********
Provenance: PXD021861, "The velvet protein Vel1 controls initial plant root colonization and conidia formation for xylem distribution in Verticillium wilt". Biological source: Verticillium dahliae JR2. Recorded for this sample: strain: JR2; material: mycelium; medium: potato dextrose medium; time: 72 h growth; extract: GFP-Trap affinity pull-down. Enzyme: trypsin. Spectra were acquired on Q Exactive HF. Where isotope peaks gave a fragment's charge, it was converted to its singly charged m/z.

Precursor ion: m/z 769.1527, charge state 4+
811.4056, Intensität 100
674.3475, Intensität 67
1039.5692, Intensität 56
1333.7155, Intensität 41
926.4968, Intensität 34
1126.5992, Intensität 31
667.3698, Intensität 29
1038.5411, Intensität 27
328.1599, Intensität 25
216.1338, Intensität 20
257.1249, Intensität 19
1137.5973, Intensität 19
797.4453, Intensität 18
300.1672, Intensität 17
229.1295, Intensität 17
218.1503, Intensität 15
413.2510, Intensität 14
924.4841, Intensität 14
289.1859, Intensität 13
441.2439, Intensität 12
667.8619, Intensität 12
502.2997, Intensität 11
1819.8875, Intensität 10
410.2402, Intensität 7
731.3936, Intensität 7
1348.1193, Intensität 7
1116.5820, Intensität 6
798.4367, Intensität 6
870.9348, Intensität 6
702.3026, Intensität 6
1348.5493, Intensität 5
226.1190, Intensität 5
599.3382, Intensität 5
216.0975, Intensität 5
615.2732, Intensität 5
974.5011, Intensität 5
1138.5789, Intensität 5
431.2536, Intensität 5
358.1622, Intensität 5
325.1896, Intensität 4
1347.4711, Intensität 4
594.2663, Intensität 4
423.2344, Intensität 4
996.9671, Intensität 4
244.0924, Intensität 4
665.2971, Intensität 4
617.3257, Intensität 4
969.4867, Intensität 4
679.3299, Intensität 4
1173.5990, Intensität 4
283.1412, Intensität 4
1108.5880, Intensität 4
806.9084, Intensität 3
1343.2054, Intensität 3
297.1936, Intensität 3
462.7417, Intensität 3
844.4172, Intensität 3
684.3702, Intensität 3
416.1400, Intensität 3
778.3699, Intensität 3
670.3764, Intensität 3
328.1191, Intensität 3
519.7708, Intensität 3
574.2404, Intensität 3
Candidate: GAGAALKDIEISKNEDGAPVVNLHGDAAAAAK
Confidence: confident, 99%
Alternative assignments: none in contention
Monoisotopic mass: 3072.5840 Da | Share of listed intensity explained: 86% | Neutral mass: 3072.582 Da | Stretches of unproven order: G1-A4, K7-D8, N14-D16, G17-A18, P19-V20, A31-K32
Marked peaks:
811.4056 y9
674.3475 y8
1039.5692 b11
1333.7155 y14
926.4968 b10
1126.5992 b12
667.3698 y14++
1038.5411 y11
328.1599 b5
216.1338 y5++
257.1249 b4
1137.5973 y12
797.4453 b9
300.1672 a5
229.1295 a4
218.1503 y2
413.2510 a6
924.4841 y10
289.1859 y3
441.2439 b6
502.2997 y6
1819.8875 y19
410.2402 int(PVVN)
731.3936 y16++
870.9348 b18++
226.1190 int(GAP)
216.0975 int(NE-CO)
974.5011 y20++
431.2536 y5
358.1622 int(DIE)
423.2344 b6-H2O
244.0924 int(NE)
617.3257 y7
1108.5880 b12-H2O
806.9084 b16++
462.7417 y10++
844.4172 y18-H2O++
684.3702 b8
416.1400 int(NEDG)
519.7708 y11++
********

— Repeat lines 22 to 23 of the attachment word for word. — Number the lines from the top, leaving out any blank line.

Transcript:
441.2439, Intensität 12
667.8619, Intensität 12